KCPD, domestic violence agencies celebrate a decade of getting victims to safety through "ground-breaking" program
Publish Date 10/21/2019
A pioneering partnership between the Kansas City Missouri Police Department and domestic violence service providers has gotten thousands of families to safety over the past decade.
The KCPD, Rose Brooks Center and Synergy Services celebrated the 10th anniversary of the Lethality Assessment Protocol, or LAP, on Oct. 21. To date, more than 20,000 victims of domestic violence, at highest risk of being murdered, have been connected to violence prevention services because of this program.
“About 200 cities have adopted this since Kansas City has,” Synergy Executive Director Robin Winner said. “We were groundbreakers.”
The Lethality Assessment Protocol is a set of 11 questions based on research from Johns Hopkins University that KCPD patrol officers are required to ask victims when they respond to a domestic violence call. Some of the questions include: “Has your partner ever choked you?” and “Has your partner ever threatened you with a weapon?”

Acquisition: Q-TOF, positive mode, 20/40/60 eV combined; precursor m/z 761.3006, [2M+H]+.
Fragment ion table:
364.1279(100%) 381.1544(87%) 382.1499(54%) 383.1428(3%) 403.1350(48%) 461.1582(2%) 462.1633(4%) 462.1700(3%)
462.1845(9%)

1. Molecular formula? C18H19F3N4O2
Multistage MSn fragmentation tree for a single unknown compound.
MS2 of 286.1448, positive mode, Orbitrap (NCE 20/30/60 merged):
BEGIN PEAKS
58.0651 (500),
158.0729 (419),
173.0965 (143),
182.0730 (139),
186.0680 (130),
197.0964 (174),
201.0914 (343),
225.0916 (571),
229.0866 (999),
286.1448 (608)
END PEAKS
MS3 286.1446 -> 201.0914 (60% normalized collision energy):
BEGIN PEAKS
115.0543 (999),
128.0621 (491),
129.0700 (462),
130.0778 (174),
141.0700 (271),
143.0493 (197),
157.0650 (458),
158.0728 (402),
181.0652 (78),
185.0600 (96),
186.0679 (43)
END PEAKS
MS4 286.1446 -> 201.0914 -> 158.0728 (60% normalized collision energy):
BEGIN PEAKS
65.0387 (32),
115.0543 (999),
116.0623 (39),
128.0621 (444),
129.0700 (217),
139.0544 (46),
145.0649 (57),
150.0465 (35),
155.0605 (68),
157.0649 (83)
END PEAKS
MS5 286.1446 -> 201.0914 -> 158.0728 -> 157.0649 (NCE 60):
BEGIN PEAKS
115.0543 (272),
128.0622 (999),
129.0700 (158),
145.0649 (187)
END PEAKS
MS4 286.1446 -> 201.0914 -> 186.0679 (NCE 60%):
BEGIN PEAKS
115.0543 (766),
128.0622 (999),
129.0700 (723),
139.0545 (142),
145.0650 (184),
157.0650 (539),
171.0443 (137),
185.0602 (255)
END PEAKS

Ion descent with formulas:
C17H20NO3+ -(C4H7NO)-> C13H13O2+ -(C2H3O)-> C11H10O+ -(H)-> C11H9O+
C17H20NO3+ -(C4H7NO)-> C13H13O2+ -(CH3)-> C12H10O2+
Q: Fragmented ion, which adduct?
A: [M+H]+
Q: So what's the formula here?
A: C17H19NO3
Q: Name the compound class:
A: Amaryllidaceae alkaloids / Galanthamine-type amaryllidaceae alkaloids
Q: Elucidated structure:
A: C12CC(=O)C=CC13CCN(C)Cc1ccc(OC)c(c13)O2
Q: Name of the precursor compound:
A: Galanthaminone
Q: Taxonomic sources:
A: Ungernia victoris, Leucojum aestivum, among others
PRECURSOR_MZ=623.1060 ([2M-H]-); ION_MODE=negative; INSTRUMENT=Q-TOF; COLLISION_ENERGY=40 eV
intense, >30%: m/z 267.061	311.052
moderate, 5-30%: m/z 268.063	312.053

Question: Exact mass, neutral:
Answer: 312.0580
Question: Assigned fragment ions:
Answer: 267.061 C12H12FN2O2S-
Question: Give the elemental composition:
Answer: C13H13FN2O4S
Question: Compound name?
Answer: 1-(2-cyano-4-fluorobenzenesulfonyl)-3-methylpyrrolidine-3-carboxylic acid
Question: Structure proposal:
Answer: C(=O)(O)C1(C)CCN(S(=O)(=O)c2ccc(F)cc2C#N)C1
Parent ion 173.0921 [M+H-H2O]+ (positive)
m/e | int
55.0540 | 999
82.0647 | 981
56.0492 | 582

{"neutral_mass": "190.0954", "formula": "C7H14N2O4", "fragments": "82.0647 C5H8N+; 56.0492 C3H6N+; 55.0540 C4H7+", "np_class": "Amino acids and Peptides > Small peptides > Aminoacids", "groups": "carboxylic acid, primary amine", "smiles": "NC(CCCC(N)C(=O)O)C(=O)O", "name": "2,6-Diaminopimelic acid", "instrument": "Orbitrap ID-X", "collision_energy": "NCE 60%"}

If the victim answers questions a certain way, they are considered at high risk for death. If they screen into this category, the officer immediately places a phone call to a domestic violence advocate at either Synergy (if the victim is north of the Missouri River) or Rose Brooks (if the victim is south of the river). They try to convince the victim to speak with the advocate. That happens about 50 percent of the time. When the victim refuses, officers still speak with the advocate and try to help the victim safety plan.
“We were the first major city police department to do this department-wide,” said Major Mark Folsom, who implemented LAP at KCPD, working alongside Rose Brooks and Synergy.
In the 10 years since LAP started in Kansas City, officers have completed 29,731 screens. A total of 21,690 – or 73 percent – screened in at high danger. Only seven of the victims who screened in as high danger have been killed in the last decade, marking just 0.0002 percent of all those screened.
Rose Brooks CEO Susan Miller said of the 9,986 hotline calls their center received in 2018, 2,623 of them were made directly by KCPD officers at the scene. Of those calls, 76% of the victims said they had been choked by their partner.
“We are saving the lives of women and children,” Miller said.
Since its success in Kansas City, Major Folsom and Rose Brooks Chief Operating Officer Lisa Fleming have gone around the country to train other police departments and domestic violence agencies in implementing LAP. October is Domestic Violence Awareness Month, and KCPD is proud to celebrate 10 years of LAP in Kansas City and the potentially thousands of lives it has saved.